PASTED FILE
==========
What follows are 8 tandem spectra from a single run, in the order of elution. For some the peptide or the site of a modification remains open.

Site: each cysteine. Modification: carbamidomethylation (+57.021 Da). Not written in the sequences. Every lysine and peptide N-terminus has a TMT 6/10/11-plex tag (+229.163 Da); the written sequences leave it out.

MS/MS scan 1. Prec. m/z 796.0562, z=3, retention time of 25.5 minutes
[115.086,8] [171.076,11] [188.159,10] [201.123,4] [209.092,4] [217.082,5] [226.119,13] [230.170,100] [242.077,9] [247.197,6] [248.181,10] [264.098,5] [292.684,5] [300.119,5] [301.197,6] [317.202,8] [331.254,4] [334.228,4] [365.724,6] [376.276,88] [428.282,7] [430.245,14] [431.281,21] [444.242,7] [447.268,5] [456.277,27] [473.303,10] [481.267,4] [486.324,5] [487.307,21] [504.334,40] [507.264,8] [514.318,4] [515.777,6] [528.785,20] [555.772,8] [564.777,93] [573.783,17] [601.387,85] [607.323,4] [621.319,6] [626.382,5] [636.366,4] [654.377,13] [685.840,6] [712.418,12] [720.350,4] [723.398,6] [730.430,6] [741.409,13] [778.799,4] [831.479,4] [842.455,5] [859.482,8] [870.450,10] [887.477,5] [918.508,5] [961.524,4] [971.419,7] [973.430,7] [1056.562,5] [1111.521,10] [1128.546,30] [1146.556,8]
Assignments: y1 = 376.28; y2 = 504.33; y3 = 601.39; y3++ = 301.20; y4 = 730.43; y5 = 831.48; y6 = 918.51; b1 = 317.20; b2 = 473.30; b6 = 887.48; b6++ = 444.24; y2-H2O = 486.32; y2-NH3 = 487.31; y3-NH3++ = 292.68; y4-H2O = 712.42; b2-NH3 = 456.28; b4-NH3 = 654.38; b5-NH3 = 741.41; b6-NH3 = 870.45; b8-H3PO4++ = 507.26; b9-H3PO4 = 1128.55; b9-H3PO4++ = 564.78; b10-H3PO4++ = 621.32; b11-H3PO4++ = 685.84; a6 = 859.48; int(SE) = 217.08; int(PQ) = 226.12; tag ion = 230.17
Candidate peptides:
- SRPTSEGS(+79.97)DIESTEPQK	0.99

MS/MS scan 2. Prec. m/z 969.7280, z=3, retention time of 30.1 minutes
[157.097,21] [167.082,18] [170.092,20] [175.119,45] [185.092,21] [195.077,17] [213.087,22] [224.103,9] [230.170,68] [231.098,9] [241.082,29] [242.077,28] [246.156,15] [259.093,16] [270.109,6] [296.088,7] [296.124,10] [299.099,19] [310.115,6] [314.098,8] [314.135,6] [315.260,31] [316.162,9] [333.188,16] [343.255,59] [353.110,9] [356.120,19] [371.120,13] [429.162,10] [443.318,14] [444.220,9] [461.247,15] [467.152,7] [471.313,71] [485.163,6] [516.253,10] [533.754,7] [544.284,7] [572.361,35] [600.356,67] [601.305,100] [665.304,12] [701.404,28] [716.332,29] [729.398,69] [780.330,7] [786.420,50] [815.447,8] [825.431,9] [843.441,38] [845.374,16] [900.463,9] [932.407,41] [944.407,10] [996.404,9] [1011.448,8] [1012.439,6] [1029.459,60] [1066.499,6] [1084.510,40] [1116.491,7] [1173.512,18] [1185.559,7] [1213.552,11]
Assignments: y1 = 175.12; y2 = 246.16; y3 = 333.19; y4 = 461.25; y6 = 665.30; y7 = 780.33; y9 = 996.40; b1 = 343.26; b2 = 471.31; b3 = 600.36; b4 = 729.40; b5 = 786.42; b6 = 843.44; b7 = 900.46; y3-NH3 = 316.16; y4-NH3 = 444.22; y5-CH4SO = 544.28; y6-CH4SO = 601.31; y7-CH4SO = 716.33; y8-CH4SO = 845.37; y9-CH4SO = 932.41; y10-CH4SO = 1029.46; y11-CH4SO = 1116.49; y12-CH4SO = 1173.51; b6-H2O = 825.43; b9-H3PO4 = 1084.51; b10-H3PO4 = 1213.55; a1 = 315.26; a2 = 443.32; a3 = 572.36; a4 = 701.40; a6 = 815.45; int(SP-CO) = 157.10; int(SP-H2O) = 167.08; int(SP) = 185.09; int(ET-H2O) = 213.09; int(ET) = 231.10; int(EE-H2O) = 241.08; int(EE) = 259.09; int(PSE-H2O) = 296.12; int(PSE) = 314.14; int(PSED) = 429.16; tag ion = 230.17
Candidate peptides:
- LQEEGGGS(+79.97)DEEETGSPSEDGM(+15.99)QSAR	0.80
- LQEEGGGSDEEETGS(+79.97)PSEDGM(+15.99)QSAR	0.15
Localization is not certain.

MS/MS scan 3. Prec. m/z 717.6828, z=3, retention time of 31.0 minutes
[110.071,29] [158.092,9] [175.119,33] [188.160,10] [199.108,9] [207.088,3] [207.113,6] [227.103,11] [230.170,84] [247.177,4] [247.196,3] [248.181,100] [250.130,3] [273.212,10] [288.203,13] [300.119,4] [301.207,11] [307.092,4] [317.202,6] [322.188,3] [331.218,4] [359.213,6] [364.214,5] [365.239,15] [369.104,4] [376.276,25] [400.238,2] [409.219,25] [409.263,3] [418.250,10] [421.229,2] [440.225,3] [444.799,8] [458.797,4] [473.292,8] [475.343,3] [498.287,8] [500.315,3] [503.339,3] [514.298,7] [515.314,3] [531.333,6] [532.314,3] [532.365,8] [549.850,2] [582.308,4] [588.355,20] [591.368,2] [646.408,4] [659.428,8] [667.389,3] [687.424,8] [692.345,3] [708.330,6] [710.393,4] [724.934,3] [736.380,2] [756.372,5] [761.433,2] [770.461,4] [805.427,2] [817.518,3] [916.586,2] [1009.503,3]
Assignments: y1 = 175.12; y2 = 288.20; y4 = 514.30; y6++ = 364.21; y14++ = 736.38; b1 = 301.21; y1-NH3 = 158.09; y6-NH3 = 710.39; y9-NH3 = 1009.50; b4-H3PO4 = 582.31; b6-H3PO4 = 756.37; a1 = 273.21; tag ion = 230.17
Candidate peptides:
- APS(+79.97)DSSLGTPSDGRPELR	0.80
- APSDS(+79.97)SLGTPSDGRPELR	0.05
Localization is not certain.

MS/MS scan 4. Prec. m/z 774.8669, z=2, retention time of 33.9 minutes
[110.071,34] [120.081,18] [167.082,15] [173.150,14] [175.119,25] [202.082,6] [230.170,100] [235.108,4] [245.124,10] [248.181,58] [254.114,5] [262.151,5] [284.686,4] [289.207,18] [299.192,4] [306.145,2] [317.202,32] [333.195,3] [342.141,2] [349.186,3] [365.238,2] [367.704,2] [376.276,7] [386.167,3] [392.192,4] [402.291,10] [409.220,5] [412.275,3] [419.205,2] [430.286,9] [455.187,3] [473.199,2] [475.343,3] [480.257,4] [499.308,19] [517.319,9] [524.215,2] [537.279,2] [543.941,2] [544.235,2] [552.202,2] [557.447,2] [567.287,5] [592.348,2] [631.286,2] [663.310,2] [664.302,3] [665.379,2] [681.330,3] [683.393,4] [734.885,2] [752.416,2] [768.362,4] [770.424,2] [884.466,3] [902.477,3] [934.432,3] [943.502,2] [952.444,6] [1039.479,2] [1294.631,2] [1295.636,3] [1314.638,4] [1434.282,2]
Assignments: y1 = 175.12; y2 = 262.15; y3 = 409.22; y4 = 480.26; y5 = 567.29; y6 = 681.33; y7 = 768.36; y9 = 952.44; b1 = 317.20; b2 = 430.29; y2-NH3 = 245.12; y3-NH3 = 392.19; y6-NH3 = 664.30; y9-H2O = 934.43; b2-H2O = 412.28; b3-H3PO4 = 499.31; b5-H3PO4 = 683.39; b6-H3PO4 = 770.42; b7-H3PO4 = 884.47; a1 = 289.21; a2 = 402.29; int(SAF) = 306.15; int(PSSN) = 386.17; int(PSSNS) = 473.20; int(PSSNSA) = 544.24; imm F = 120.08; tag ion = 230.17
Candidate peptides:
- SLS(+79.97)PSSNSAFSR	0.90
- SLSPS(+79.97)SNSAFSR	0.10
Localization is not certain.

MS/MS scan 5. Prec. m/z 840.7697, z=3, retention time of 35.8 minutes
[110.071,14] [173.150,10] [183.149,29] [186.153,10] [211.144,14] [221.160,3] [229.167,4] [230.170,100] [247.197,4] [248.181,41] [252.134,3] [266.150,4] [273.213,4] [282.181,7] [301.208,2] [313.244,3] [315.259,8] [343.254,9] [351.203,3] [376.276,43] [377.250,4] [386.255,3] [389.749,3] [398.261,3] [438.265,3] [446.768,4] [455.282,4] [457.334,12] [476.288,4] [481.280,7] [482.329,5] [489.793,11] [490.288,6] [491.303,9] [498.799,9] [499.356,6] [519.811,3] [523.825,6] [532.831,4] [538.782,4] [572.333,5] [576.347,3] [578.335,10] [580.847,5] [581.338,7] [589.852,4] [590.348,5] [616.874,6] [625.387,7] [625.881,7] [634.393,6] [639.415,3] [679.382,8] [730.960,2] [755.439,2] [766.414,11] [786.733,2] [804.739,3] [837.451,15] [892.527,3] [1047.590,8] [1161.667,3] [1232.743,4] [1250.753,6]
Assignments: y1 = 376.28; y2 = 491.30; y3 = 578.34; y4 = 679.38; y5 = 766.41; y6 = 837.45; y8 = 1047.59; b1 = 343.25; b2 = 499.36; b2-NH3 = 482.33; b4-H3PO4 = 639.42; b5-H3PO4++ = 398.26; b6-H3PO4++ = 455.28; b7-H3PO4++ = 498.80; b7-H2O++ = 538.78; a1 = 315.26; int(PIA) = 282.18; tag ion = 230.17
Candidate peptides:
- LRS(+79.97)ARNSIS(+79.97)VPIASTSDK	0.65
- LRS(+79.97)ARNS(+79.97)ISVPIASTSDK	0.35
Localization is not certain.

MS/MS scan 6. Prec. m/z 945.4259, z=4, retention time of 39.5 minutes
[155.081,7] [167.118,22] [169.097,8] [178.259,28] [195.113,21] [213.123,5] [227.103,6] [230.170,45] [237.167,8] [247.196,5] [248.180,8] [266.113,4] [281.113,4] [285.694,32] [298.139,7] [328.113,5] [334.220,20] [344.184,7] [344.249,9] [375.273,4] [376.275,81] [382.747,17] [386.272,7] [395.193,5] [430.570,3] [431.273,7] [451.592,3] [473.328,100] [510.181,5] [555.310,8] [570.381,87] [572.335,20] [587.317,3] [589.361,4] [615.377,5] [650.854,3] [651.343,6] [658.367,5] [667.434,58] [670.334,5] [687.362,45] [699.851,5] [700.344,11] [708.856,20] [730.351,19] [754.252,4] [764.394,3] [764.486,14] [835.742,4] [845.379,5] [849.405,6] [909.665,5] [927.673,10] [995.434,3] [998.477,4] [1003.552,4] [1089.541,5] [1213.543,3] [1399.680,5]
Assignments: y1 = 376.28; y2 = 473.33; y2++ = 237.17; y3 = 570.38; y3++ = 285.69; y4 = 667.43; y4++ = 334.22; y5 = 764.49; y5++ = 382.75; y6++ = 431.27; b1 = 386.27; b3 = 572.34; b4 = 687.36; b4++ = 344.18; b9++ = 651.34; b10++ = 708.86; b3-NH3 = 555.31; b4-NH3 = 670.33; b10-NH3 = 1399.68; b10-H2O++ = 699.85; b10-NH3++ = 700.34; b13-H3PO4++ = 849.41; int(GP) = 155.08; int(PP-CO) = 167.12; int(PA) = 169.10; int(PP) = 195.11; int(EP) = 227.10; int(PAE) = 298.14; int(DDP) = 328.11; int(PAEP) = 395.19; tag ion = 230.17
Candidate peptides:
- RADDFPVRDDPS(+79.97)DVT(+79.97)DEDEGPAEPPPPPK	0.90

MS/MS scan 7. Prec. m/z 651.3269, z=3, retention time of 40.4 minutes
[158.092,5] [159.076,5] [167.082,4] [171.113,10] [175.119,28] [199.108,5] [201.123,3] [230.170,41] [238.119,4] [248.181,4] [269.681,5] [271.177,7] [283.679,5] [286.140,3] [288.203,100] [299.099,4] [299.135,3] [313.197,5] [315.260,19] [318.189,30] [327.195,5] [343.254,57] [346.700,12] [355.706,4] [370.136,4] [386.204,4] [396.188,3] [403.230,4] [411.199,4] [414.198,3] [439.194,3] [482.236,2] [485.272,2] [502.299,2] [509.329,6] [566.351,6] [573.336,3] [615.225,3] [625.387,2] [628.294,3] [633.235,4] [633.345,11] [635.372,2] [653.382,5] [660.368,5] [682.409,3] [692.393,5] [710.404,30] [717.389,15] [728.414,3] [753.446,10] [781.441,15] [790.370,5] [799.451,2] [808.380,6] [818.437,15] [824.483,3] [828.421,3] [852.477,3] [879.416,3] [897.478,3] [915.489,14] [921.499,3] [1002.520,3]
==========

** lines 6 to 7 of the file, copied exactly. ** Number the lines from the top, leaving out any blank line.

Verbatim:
Candidate peptides:
- SRPTSEGS(+79.97)DIESTEPQK	0.99